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Trying to use existing 18v li-ion charging cradle

Discussion in 'Power Electronics' started by jgarnold, Dec 31, 2020.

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  1. jgarnold

    jgarnold

    18
    1
    Oct 30, 2020
    I decided to do that as the power supply did not work and not being able to test other components on the pcb I felt it was destined for the bin in any case. A last resort you might say. I will replace the diode as they are very cheap but don't hold much hope. Looks like it's the 24v power supply with 5 schottke diodes in series is the next option.
     
  2. jgarnold

    jgarnold

    18
    1
    Oct 30, 2020
    Some success. I purchased a couple of 'ordinary' silicone diodes and desoldered the 'dead' diode from the circuit board and replaced it. The red led on the power supply now is lit and the output voltage is 21.2V - it is rated at 21.0v
    I connected it to the charging cradle and connected a battery. BOTH the green and red led came on immediately indicating that it is fully charged and it isn't.
    A short time later the green led was not lit indicating it is charging.
    Could someone please explain why these batteries have FOUR pins (2 for the charge current but what about the other 2)?
    Also the 'dead' diode is a SB5150 (I couldn't read that until removed from the board).
    I have found that it is a schottke diode. Would it matter that I used an ordinary diode in its place which has a higher forward voltage drop.
     
    Last edited: Jan 4, 2021
  3. Harald Kapp

    Harald Kapp Moderator Moderator

    10,833
    2,442
    Nov 17, 2011
    Sounds fully o.k., forget the decimals.
    Afaik, usually the other pins are sense pins for charge balancing the different cells within a battery pack.
    1. Dissipates a bit more power within the power supply.
    2. The SB5150 is also designed specifically for use in fast switching inverters. An ordinary diode may be too slow. I suggest you replace the ordinary diode by a SB5150 or equivalent.
    .
     
  4. Kiwi

    Kiwi

    340
    85
    Jan 28, 2013
    What is the make and model of the drill?
     
  5. jgarnold

    jgarnold

    18
    1
    Oct 30, 2020
    Its an OZITO brand mode; LCD5000 which is the marketed name for a hardware chain in Australia and probably not available anywhere else.
    The only equivalents I can find are the 1N5822 (DO27) and the MBR735 (TO-220).
    They are rated at 40V 3A and 35V 7A respectively. The SB5150 is rated at 150V 5A.
    The power supply has on its label that it is rated at 21V 1.4A.
    Would the 1N5822 be ok?
     
  6. Harald Kapp

    Harald Kapp Moderator Moderator

    10,833
    2,442
    Nov 17, 2011
    1N5822 looks promising.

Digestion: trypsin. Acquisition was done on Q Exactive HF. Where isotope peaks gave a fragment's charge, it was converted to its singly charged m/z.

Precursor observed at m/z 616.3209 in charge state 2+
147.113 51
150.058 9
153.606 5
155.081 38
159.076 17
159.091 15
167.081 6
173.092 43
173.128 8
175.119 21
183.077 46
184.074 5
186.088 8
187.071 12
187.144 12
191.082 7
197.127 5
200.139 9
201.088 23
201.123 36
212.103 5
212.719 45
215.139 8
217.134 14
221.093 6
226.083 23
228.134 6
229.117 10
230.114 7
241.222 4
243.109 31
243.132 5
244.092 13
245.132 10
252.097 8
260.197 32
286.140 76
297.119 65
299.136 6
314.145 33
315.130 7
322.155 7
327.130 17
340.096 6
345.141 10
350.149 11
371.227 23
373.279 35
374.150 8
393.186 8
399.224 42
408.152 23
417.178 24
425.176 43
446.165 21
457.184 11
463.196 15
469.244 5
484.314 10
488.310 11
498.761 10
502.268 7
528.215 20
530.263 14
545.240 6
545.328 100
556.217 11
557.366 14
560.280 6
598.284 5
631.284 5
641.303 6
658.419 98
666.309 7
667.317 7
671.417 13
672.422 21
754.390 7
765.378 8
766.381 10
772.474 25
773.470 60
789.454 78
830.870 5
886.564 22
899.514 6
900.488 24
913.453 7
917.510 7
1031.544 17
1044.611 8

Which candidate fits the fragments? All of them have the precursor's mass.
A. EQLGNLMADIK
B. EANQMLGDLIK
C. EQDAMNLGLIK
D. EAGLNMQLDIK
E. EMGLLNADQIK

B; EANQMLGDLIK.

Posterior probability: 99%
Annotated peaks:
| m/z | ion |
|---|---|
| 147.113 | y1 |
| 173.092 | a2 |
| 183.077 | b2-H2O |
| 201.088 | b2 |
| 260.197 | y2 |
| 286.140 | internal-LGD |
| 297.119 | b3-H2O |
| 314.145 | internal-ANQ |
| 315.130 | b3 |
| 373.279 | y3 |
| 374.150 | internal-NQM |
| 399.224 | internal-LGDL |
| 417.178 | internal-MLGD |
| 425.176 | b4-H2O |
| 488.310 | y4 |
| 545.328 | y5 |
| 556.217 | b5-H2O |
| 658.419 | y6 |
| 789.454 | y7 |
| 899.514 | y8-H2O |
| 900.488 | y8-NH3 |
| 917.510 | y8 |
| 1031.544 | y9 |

7. jgarnold

    jgarnold

    18
    1
    Oct 30, 2020
    Strangely when I changed the diode to a 1N5822 schottke the red led started flashing slowly (usually remains steady) and then stopped. I checked the diode and it was shorted in both directions just like the original one. I put the ordinary diode back and it works again and it appears to charge the battery ok.
    Could there be something else wrong which causes the schottke diodes to short out?
    What could go wrong using a normal diode instead of a schottke?
     
  8. jgarnold

    jgarnold

    18
    1
    Oct 30, 2020
    Could the 470uF 35V electro cap next to the schottke diode be causing them to break down (short out in both directions) - note that ordinary diodes don't break down.
    I have learned that this one is commonly used as filters in devices in various power supplies to reduce the voltage ripple as well as input and output smoothing as an LPF.
    I know that they can leak etc but don't know if it could cause the schottke to break down. Sorry my knowledge of most devices is limited.
     
  9. Harald Kapp

    Harald Kapp Moderator Moderator

    10,833
    2,442
    Nov 17, 2011
    Yes it could. Usually the capacitor is charged and with rising voltage across the capacitor charge current decreases.
    If the capacitor has leaked, it may not charge to the full voltage, thus requiring permanent charge current which may stress the diode over its limits. The non-Schottky diode may simply be more resilient to stress than the Schottky. It's a good idea to replace the electrolytic capacitor, too. Please note the correct orientation (polarization) when reinstalling the new capacitor.
     
  10. jgarnold

    jgarnold

    18
    1
    Oct 30, 2020
    Thanks Harald
     
  11. jgarnold

    jgarnold

    18
    1
    Oct 30, 2020
    Something strange
    If I measure the voltage of the 18v li-ion battery with no load my multimeter displays 5.38 volts DC YES just 5.38V.
    When I place a small load across the battery terminals (680 ohm - wire wound resistor rated at 5 watts) the multimeter displays 17.16 volts DC.
    Could someone tell me the reason for this?
     
  12. Harald Kapp

    Harald Kapp Moderator Moderator

    10,833
    2,442
    Nov 17, 2011
    Not sure but the battery may have an internal BMS (battery management system) that powers the output down when no load is applied.
     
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